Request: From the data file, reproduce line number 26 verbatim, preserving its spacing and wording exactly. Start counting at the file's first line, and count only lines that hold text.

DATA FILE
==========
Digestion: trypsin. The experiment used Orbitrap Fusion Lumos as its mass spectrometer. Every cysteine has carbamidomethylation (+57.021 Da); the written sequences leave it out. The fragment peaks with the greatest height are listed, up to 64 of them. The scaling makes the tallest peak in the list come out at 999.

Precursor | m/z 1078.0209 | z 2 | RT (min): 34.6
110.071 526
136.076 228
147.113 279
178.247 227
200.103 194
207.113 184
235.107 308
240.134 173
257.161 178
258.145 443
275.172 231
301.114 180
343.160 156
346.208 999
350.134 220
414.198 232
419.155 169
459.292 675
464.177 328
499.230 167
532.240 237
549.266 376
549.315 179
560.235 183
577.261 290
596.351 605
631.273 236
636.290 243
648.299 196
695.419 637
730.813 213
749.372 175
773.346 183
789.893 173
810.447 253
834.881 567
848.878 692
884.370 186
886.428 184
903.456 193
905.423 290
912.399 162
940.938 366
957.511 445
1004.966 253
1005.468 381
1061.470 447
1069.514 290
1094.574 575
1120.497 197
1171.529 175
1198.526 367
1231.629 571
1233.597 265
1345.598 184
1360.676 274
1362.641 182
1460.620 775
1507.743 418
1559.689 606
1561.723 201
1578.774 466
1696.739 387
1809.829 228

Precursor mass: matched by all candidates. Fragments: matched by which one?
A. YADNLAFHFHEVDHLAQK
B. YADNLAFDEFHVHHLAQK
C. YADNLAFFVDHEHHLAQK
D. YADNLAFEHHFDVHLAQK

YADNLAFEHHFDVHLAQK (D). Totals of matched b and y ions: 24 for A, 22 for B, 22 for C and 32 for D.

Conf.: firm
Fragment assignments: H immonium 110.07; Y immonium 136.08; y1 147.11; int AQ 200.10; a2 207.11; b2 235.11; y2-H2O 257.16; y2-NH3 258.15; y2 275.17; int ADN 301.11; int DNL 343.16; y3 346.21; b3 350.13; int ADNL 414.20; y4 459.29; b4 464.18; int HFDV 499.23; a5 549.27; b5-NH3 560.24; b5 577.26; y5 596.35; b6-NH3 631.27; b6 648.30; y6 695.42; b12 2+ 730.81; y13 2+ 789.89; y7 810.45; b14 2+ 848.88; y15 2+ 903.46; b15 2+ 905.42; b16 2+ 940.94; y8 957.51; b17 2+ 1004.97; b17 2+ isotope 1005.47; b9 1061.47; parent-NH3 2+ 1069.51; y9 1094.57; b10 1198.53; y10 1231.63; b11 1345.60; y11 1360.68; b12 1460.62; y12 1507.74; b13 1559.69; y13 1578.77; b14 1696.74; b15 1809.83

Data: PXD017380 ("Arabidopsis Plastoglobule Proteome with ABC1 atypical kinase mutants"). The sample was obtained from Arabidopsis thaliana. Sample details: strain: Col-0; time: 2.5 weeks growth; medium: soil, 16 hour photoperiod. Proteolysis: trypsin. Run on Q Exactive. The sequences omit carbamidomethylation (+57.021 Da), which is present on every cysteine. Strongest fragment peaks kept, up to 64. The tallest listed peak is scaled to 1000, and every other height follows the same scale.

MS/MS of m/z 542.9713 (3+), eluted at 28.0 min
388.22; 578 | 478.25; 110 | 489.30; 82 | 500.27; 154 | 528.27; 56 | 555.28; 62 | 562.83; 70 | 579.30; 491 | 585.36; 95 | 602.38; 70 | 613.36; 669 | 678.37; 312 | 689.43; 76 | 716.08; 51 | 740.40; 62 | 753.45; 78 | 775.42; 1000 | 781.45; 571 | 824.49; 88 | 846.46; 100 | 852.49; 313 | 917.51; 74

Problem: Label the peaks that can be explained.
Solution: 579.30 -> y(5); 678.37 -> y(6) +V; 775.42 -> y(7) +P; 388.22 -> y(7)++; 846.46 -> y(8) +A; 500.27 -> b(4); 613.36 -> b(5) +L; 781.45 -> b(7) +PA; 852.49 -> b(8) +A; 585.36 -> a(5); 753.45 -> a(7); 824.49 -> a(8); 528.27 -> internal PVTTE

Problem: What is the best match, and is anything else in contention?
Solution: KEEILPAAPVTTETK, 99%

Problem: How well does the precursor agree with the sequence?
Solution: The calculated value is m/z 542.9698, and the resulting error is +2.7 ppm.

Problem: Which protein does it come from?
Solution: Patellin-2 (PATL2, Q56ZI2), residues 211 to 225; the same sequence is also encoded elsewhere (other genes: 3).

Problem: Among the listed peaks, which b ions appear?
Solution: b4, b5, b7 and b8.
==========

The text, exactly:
560.235 183